Welfare officials call this the biggest cult-busting operation ever in Israel

The Jerusalem Post/January 14, 2010

"Nothing like this has ever happened before in Israel," Menachem Vagashil, deputy director-general of the Ministry of Welfare and Social Services exclaimed Thursday, referring to the Tuesday morning raid and subsequent arrest of 59-year-old cult leader Goel Ratzon of Tel Aviv.

Speaking to The Jerusalem Post, Vagashil, who headed the social services side of the six-month undercover investigation, outlined how the social workers and experts worked painstakingly to prepare for every eventuality that could take place on the day of operation, which police codenamed "Geula Me'Ratzon" ("Redemption by Choice," a pun on Goel's name, which means "savior" in Hebrew, and Ratzon, which means "desire").

"We looked at other similar cases from around the world," said Vagashil. "We prepared for all the possible outcomes. There was a concern that the mothers could hurt their children the moment we entered their homes."

There was also a concern that Ratzon had dictated a suicide pact among the women, he said.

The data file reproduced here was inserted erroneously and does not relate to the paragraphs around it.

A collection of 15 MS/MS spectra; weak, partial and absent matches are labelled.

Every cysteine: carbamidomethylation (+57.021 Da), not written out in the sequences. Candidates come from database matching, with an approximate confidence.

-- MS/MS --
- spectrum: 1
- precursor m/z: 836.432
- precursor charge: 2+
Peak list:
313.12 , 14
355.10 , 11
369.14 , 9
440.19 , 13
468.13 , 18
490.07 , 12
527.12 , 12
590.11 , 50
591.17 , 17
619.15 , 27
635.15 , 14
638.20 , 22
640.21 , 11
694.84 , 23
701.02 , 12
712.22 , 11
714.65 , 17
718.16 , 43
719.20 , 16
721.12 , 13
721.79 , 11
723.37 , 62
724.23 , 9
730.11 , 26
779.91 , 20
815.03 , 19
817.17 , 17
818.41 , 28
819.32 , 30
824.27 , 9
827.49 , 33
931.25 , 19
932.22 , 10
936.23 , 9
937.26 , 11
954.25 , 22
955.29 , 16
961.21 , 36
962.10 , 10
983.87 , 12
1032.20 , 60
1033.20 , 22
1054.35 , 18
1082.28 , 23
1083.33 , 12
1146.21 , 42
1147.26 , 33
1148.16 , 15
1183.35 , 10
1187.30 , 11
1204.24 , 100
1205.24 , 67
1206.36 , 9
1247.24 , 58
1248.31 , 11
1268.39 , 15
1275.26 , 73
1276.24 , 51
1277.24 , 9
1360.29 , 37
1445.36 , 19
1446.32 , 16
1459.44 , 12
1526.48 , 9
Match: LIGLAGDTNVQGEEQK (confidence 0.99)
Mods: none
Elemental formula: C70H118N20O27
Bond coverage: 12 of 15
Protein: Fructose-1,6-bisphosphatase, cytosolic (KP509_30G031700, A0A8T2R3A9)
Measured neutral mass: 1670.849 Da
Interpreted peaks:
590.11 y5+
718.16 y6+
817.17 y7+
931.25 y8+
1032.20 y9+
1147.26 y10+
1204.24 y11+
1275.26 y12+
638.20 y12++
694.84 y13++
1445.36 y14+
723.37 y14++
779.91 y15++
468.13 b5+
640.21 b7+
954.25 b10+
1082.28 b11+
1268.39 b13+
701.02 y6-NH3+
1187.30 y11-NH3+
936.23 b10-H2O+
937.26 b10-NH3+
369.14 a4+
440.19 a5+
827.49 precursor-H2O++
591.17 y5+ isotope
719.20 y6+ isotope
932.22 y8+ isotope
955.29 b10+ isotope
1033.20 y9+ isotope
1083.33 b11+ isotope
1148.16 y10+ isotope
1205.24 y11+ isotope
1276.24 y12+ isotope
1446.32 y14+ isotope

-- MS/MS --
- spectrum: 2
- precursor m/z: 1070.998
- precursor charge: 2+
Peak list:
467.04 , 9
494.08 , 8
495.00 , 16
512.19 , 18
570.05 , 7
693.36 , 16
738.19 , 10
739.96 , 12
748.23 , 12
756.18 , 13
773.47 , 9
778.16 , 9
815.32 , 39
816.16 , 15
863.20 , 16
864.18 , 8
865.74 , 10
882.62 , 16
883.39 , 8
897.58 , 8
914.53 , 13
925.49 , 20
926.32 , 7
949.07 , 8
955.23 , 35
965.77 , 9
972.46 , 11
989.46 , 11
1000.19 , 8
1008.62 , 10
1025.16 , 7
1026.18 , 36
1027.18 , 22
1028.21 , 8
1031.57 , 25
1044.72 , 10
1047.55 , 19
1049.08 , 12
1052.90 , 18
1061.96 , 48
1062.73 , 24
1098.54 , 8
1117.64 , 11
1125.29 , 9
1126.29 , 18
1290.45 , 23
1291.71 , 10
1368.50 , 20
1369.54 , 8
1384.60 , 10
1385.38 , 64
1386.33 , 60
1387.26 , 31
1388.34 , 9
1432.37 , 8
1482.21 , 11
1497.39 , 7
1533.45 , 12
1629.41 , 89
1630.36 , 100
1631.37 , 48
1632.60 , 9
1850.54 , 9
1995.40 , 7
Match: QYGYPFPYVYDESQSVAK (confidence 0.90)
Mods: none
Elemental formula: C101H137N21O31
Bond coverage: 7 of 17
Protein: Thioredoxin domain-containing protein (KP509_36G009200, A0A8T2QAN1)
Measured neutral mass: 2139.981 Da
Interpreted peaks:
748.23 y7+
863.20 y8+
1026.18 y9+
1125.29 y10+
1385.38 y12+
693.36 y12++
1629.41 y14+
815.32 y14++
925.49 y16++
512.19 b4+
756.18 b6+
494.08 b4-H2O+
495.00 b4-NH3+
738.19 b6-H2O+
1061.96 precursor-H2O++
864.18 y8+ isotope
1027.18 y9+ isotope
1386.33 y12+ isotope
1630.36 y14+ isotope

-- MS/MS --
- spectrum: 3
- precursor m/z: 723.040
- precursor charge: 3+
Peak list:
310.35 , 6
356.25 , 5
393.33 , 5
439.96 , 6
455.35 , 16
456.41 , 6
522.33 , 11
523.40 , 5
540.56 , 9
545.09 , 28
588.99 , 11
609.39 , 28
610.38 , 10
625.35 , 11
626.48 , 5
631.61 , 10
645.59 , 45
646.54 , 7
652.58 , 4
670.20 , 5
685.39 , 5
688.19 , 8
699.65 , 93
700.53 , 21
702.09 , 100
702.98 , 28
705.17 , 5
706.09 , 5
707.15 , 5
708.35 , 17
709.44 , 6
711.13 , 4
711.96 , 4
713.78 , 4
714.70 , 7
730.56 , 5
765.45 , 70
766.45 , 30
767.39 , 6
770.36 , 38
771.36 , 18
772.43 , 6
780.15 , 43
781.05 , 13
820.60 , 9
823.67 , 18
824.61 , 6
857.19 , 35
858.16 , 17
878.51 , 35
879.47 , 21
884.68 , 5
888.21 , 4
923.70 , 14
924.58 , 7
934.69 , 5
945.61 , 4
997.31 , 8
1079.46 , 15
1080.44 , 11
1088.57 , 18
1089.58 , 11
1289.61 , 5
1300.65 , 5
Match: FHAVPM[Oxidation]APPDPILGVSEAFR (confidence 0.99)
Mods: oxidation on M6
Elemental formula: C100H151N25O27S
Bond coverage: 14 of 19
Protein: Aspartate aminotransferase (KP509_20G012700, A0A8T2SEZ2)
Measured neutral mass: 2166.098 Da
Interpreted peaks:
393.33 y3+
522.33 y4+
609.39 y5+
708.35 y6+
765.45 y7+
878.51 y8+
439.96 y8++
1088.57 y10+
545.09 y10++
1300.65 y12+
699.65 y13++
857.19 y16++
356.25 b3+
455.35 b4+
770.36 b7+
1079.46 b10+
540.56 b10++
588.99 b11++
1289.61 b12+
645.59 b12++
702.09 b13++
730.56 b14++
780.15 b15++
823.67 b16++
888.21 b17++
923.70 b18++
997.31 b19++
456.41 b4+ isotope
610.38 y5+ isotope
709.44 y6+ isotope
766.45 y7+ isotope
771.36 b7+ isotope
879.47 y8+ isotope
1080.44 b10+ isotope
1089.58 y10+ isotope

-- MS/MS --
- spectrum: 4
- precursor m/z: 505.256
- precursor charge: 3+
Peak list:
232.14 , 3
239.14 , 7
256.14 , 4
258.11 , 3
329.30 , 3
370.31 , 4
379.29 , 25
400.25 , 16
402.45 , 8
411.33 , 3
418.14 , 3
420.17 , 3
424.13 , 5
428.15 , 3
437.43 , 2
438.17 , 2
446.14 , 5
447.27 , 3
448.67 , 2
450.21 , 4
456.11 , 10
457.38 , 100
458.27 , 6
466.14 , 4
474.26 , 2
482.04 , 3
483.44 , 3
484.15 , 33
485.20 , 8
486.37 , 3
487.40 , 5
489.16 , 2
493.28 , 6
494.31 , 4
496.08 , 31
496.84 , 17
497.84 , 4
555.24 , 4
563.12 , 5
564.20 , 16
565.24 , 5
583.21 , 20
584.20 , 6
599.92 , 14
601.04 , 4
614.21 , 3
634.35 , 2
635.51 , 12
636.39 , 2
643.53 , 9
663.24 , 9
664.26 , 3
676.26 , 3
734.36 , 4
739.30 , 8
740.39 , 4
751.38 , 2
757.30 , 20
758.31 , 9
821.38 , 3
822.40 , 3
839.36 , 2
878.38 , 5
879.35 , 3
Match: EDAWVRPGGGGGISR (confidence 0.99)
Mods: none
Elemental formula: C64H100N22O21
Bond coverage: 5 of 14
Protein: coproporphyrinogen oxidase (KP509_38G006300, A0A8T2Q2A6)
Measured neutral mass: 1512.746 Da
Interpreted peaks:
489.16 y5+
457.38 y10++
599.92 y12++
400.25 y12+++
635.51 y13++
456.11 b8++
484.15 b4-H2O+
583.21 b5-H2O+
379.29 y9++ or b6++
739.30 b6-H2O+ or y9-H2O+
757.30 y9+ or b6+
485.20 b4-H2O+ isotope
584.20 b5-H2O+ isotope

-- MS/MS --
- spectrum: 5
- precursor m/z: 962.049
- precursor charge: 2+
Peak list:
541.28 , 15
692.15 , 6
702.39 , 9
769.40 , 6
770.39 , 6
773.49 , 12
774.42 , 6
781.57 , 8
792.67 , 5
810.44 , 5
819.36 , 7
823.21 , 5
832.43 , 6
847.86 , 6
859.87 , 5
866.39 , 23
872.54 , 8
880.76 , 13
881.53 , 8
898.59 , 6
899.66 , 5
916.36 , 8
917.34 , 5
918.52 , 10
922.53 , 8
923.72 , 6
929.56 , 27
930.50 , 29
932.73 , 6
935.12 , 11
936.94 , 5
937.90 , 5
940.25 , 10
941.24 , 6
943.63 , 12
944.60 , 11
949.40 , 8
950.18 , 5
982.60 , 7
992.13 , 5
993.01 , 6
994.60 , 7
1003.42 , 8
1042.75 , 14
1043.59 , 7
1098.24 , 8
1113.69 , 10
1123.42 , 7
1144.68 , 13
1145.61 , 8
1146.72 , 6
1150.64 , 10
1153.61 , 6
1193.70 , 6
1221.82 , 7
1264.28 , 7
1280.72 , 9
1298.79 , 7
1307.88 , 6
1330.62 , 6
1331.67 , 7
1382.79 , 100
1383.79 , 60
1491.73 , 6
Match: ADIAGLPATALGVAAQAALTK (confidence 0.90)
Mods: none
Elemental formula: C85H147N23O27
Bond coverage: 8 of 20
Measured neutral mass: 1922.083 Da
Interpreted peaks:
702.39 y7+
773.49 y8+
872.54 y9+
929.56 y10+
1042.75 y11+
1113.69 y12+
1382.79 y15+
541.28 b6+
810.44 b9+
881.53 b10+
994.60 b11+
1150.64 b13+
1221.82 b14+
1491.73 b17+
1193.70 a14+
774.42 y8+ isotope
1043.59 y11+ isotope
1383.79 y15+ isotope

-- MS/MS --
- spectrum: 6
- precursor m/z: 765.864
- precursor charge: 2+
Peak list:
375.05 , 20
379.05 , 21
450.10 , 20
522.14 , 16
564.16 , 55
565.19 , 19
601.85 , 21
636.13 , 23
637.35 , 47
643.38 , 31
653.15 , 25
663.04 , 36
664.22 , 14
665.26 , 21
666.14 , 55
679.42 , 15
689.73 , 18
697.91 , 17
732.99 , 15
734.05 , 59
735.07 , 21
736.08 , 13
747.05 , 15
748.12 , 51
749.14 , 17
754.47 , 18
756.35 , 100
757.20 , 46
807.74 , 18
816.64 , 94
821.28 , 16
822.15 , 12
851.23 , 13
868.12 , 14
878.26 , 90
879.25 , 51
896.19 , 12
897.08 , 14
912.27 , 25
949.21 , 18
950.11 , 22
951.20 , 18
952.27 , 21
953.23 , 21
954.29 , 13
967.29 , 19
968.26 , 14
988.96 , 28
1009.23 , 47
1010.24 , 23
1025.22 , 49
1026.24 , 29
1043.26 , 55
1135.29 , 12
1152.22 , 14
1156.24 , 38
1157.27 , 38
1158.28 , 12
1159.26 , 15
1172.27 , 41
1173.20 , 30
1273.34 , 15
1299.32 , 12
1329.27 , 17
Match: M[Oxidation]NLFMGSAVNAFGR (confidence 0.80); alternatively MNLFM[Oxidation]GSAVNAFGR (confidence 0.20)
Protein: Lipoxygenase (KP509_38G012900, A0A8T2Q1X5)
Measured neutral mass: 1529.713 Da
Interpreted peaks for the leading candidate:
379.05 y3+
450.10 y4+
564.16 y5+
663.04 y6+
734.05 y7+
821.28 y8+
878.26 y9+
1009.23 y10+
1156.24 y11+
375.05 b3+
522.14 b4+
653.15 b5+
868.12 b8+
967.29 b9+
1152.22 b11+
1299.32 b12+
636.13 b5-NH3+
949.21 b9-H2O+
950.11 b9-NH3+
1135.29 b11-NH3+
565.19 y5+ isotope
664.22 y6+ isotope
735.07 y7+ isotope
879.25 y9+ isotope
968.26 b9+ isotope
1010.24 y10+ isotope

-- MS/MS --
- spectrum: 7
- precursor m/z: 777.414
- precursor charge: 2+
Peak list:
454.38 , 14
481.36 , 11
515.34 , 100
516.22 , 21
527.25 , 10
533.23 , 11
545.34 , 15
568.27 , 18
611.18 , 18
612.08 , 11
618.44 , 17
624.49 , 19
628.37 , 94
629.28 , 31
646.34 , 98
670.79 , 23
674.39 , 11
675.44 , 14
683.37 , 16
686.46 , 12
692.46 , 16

In order to deal with a variety of outcomes, Vagashil assembled a team of some 150 social workers, child welfare officers, who are used to working with the prosecution, investigators, who are trained to talk with young children, and others. He also hired Prof. Mooki Lahad, an expert in stress prevention from Kiryat Shmona's Stress Prevention Center, and Prof. Nati Laor, an expert in psychiatric trauma for adults and children.

"These two experts were with us from the start and assisted us in creating the plan," said Vagashil.

He said Ratzon's 17 wives and 60 children are all currently undergoing therapy and treatment, utilizing techniques that have been used in similar situations abroad.

"Obviously the biggest risk was the day of the operation [when the homes were raided]," he said, adding that the women are currently being monitored to make sure they do no harm to themselves or the children.

"The goal was to disband the family and provide treatment to the women and children so that they can all return to normal lives," said Vagashil. "These women have lost everything - their homes and their lives as they knew it. We know it will be hard for them now, but we're ready to help them."

The ministry is to allocate special funds for rehabilitating the women connected with the cult.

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